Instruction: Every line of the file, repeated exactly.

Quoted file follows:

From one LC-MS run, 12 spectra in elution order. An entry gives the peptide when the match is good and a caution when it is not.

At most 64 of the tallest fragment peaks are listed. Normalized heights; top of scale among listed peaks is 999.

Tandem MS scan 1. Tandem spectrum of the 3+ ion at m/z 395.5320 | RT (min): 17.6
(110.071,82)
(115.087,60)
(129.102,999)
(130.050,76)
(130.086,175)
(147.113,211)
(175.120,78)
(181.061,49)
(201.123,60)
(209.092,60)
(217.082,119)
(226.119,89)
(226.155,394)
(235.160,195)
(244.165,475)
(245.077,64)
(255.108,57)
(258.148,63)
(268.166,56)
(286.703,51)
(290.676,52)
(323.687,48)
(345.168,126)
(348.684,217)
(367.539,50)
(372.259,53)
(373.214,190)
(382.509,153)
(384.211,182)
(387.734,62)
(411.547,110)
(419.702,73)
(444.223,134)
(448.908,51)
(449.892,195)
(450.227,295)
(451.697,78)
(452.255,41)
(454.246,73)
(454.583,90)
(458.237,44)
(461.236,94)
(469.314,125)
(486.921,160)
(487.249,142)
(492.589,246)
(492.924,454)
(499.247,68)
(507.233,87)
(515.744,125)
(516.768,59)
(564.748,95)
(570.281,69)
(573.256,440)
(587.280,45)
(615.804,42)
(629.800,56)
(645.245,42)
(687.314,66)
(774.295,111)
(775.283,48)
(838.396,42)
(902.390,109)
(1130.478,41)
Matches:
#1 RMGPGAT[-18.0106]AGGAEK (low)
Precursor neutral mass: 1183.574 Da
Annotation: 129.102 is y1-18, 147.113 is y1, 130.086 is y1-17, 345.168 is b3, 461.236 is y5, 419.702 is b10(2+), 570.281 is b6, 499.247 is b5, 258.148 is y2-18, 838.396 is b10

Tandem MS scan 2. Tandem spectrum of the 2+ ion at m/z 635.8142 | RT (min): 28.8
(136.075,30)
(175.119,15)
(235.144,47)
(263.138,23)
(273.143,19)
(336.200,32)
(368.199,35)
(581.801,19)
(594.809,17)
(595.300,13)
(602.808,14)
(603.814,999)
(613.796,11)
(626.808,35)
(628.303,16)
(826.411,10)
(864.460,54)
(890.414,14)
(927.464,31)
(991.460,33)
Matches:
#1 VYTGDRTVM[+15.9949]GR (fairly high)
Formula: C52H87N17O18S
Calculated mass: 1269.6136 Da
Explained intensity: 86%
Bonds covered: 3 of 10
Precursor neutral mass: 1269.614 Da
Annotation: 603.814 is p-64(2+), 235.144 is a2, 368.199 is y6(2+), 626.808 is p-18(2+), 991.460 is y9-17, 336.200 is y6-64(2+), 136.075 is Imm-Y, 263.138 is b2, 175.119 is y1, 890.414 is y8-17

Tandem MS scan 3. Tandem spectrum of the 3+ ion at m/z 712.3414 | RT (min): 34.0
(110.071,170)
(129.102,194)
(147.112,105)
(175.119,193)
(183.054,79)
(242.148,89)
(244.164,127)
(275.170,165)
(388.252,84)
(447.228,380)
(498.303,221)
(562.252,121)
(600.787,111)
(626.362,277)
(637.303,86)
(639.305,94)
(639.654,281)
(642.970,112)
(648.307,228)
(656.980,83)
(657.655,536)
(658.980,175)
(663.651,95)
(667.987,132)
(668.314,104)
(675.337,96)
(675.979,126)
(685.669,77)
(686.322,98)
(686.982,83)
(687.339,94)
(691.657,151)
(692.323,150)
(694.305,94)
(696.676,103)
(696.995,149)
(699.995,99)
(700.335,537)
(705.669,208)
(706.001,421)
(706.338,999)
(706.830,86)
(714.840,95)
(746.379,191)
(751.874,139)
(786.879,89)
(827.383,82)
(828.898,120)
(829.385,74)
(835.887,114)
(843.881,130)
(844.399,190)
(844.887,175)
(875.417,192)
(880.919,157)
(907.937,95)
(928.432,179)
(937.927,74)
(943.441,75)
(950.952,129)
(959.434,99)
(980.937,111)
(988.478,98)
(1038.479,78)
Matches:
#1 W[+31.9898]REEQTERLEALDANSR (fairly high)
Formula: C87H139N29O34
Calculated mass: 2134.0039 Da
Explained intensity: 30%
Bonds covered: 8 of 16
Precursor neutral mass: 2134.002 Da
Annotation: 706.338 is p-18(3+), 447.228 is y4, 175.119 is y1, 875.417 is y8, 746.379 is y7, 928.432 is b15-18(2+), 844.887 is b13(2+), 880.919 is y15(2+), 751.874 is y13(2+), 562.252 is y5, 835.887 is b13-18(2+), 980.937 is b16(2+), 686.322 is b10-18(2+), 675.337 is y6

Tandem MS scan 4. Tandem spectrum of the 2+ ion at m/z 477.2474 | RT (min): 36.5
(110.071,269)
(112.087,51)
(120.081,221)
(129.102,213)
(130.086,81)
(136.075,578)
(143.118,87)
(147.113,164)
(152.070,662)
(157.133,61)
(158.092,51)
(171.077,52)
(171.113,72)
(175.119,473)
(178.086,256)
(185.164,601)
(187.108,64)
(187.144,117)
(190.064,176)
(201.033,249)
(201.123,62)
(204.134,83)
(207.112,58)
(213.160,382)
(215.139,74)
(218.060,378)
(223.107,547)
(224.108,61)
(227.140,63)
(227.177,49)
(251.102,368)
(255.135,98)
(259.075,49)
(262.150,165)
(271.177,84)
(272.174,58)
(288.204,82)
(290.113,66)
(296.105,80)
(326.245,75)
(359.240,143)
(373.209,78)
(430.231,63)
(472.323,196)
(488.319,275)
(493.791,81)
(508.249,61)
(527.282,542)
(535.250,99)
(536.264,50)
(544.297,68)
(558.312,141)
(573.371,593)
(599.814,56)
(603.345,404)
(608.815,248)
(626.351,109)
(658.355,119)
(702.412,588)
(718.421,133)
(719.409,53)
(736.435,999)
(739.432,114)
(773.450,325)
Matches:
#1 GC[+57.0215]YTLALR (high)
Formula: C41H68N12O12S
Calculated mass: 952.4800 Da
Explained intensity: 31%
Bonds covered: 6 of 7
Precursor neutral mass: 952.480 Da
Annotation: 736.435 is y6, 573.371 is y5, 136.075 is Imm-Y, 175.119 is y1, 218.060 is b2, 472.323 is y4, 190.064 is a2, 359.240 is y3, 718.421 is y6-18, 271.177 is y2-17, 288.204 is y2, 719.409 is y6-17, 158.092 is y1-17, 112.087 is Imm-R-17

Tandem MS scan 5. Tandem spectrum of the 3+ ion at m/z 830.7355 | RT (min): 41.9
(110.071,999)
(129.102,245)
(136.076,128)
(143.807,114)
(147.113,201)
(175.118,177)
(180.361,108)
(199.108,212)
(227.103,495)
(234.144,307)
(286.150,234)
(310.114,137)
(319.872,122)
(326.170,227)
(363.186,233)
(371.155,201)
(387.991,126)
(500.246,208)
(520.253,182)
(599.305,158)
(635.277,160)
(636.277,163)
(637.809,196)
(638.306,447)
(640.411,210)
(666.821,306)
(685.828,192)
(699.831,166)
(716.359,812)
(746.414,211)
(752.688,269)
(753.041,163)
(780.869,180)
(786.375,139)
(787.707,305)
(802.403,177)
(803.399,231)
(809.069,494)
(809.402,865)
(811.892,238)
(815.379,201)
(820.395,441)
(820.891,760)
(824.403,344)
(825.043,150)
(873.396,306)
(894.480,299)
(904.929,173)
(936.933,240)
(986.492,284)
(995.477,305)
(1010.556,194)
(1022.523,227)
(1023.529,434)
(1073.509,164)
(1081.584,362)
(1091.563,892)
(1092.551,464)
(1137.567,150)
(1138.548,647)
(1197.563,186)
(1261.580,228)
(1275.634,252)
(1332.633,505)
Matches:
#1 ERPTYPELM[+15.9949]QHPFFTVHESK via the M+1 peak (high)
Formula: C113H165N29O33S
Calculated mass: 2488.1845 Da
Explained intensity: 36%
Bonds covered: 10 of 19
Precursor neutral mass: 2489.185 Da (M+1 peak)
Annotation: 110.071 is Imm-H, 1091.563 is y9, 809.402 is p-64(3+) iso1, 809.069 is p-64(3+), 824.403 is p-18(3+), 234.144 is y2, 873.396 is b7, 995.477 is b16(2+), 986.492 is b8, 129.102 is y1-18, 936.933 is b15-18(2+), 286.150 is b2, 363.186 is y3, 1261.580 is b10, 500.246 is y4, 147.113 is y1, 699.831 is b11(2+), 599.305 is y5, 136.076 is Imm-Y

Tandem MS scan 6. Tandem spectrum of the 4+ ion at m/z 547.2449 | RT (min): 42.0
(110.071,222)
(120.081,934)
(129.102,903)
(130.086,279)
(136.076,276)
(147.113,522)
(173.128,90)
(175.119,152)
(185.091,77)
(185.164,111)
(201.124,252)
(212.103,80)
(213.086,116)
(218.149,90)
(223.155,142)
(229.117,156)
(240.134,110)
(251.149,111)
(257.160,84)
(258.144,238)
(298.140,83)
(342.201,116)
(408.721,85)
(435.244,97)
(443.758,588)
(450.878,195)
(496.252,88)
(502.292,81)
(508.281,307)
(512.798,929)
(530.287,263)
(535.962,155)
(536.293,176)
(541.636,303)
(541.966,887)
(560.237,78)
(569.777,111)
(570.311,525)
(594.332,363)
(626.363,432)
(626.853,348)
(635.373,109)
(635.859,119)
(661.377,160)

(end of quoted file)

From one LC-MS run, 12 spectra in elution order. An entry gives the peptide when the match is good and a caution when it is not.

At most 64 of the tallest fragment peaks are listed. Normalized heights; top of scale among listed peaks is 999.

Tandem MS scan 1. Tandem spectrum of the 3+ ion at m/z 395.5320 | RT (min): 17.6
(110.071,82)
(115.087,60)
(129.102,999)
(130.050,76)
(130.086,175)
(147.113,211)
(175.120,78)
(181.061,49)
(201.123,60)
(209.092,60)
(217.082,119)
(226.119,89)
(226.155,394)
(235.160,195)
(244.165,475)
(245.077,64)
(255.108,57)
(258.148,63)
(268.166,56)
(286.703,51)
(290.676,52)
(323.687,48)
(345.168,126)
(348.684,217)
(367.539,50)
(372.259,53)
(373.214,190)
(382.509,153)
(384.211,182)
(387.734,62)
(411.547,110)
(419.702,73)
(444.223,134)
(448.908,51)
(449.892,195)
(450.227,295)
(451.697,78)
(452.255,41)
(454.246,73)
(454.583,90)
(458.237,44)
(461.236,94)
(469.314,125)
(486.921,160)
(487.249,142)
(492.589,246)
(492.924,454)
(499.247,68)
(507.233,87)
(515.744,125)
(516.768,59)
(564.748,95)
(570.281,69)
(573.256,440)
(587.280,45)
(615.804,42)
(629.800,56)
(645.245,42)
(687.314,66)
(774.295,111)
(775.283,48)
(838.396,42)
(902.390,109)
(1130.478,41)
Matches:
#1 RMGPGAT[-18.0106]AGGAEK (low)
Precursor neutral mass: 1183.574 Da
Annotation: 129.102 is y1-18, 147.113 is y1, 130.086 is y1-17, 345.168 is b3, 461.236 is y5, 419.702 is b10(2+), 570.281 is b6, 499.247 is b5, 258.148 is y2-18, 838.396 is b10

Tandem MS scan 2. Tandem spectrum of the 2+ ion at m/z 635.8142 | RT (min): 28.8
(136.075,30)
(175.119,15)
(235.144,47)
(263.138,23)
(273.143,19)
(336.200,32)
(368.199,35)
(581.801,19)
(594.809,17)
(595.300,13)
(602.808,14)
(603.814,999)
(613.796,11)
(626.808,35)
(628.303,16)
(826.411,10)
(864.460,54)
(890.414,14)
(927.464,31)
(991.460,33)
Matches:
#1 VYTGDRTVM[+15.9949]GR (fairly high)
Formula: C52H87N17O18S
Calculated mass: 1269.6136 Da
Explained intensity: 86%
Bonds covered: 3 of 10
Precursor neutral mass: 1269.614 Da
Annotation: 603.814 is p-64(2+), 235.144 is a2, 368.199 is y6(2+), 626.808 is p-18(2+), 991.460 is y9-17, 336.200 is y6-64(2+), 136.075 is Imm-Y, 263.138 is b2, 175.119 is y1, 890.414 is y8-17

Tandem MS scan 3. Tandem spectrum of the 3+ ion at m/z 712.3414 | RT (min): 34.0
(110.071,170)
(129.102,194)
(147.112,105)
(175.119,193)
(183.054,79)
(242.148,89)
(244.164,127)
(275.170,165)
(388.252,84)
(447.228,380)
(498.303,221)
(562.252,121)
(600.787,111)
(626.362,277)
(637.303,86)
(639.305,94)
(639.654,281)
(642.970,112)
(648.307,228)
(656.980,83)
(657.655,536)
(658.980,175)
(663.651,95)
(667.987,132)
(668.314,104)
(675.337,96)
(675.979,126)
(685.669,77)
(686.322,98)
(686.982,83)
(687.339,94)
(691.657,151)
(692.323,150)
(694.305,94)
(696.676,103)
(696.995,149)
(699.995,99)
(700.335,537)
(705.669,208)
(706.001,421)
(706.338,999)
(706.830,86)
(714.840,95)
(746.379,191)
(751.874,139)
(786.879,89)
(827.383,82)
(828.898,120)
(829.385,74)
(835.887,114)
(843.881,130)
(844.399,190)
(844.887,175)
(875.417,192)
(880.919,157)
(907.937,95)
(928.432,179)
(937.927,74)
(943.441,75)
(950.952,129)
(959.434,99)
(980.937,111)
(988.478,98)
(1038.479,78)
Matches:
#1 W[+31.9898]REEQTERLEALDANSR (fairly high)
Formula: C87H139N29O34
Calculated mass: 2134.0039 Da
Explained intensity: 30%
Bonds covered: 8 of 16
Precursor neutral mass: 2134.002 Da
Annotation: 706.338 is p-18(3+), 447.228 is y4, 175.119 is y1, 875.417 is y8, 746.379 is y7, 928.432 is b15-18(2+), 844.887 is b13(2+), 880.919 is y15(2+), 751.874 is y13(2+), 562.252 is y5, 835.887 is b13-18(2+), 980.937 is b16(2+), 686.322 is b10-18(2+), 675.337 is y6

Tandem MS scan 4. Tandem spectrum of the 2+ ion at m/z 477.2474 | RT (min): 36.5
(110.071,269)
(112.087,51)
(120.081,221)
(129.102,213)
(130.086,81)
(136.075,578)
(143.118,87)
(147.113,164)
(152.070,662)
(157.133,61)
(158.092,51)
(171.077,52)
(171.113,72)
(175.119,473)
(178.086,256)
(185.164,601)
(187.108,64)
(187.144,117)
(190.064,176)
(201.033,249)
(201.123,62)
(204.134,83)
(207.112,58)
(213.160,382)
(215.139,74)
(218.060,378)
(223.107,547)
(224.108,61)
(227.140,63)
(227.177,49)
(251.102,368)
(255.135,98)
(259.075,49)
(262.150,165)
(271.177,84)
(272.174,58)
(288.204,82)
(290.113,66)
(296.105,80)
(326.245,75)
(359.240,143)
(373.209,78)
(430.231,63)
(472.323,196)
(488.319,275)
(493.791,81)
(508.249,61)
(527.282,542)
(535.250,99)
(536.264,50)
(544.297,68)
(558.312,141)
(573.371,593)
(599.814,56)
(603.345,404)
(608.815,248)
(626.351,109)
(658.355,119)
(702.412,588)
(718.421,133)
(719.409,53)
(736.435,999)
(739.432,114)
(773.450,325)
Matches:
#1 GC[+57.0215]YTLALR (high)
Formula: C41H68N12O12S
Calculated mass: 952.4800 Da
Explained intensity: 31%
Bonds covered: 6 of 7
Precursor neutral mass: 952.480 Da
Annotation: 736.435 is y6, 573.371 is y5, 136.075 is Imm-Y, 175.119 is y1, 218.060 is b2, 472.323 is y4, 190.064 is a2, 359.240 is y3, 718.421 is y6-18, 271.177 is y2-17, 288.204 is y2, 719.409 is y6-17, 158.092 is y1-17, 112.087 is Imm-R-17

Tandem MS scan 5. Tandem spectrum of the 3+ ion at m/z 830.7355 | RT (min): 41.9
(110.071,999)
(129.102,245)
(136.076,128)
(143.807,114)
(147.113,201)
(175.118,177)
(180.361,108)
(199.108,212)
(227.103,495)
(234.144,307)
(286.150,234)
(310.114,137)
(319.872,122)
(326.170,227)
(363.186,233)
(371.155,201)
(387.991,126)
(500.246,208)
(520.253,182)
(599.305,158)
(635.277,160)
(636.277,163)
(637.809,196)
(638.306,447)
(640.411,210)
(666.821,306)
(685.828,192)
(699.831,166)
(716.359,812)
(746.414,211)
(752.688,269)
(753.041,163)
(780.869,180)
(786.375,139)
(787.707,305)
(802.403,177)
(803.399,231)
(809.069,494)
(809.402,865)
(811.892,238)
(815.379,201)
(820.395,441)
(820.891,760)
(824.403,344)
(825.043,150)
(873.396,306)
(894.480,299)
(904.929,173)
(936.933,240)
(986.492,284)
(995.477,305)
(1010.556,194)
(1022.523,227)
(1023.529,434)
(1073.509,164)
(1081.584,362)
(1091.563,892)
(1092.551,464)
(1137.567,150)
(1138.548,647)
(1197.563,186)
(1261.580,228)
(1275.634,252)
(1332.633,505)
Matches:
#1 ERPTYPELM[+15.9949]QHPFFTVHESK via the M+1 peak (high)
Formula: C113H165N29O33S
Calculated mass: 2488.1845 Da
Explained intensity: 36%
Bonds covered: 10 of 19
Precursor neutral mass: 2489.185 Da (M+1 peak)
Annotation: 110.071 is Imm-H, 1091.563 is y9, 809.402 is p-64(3+) iso1, 809.069 is p-64(3+), 824.403 is p-18(3+), 234.144 is y2, 873.396 is b7, 995.477 is b16(2+), 986.492 is b8, 129.102 is y1-18, 936.933 is b15-18(2+), 286.150 is b2, 363.186 is y3, 1261.580 is b10, 500.246 is y4, 147.113 is y1, 699.831 is b11(2+), 599.305 is y5, 136.076 is Imm-Y

Tandem MS scan 6. Tandem spectrum of the 4+ ion at m/z 547.2449 | RT (min): 42.0
(110.071,222)
(120.081,934)
(129.102,903)
(130.086,279)
(136.076,276)
(147.113,522)
(173.128,90)
(175.119,152)
(185.091,77)
(185.164,111)
(201.124,252)
(212.103,80)
(213.086,116)
(218.149,90)
(223.155,142)
(229.117,156)
(240.134,110)
(251.149,111)
(257.160,84)
(258.144,238)
(298.140,83)
(342.201,116)
(408.721,85)
(435.244,97)
(443.758,588)
(450.878,195)
(496.252,88)
(502.292,81)
(508.281,307)
(512.798,929)
(530.287,263)
(535.962,155)
(536.293,176)
(541.636,303)
(541.966,887)
(560.237,78)
(569.777,111)
(570.311,525)
(594.332,363)
(626.363,432)
(626.853,348)
(635.373,109)
(635.859,119)
(661.377,160)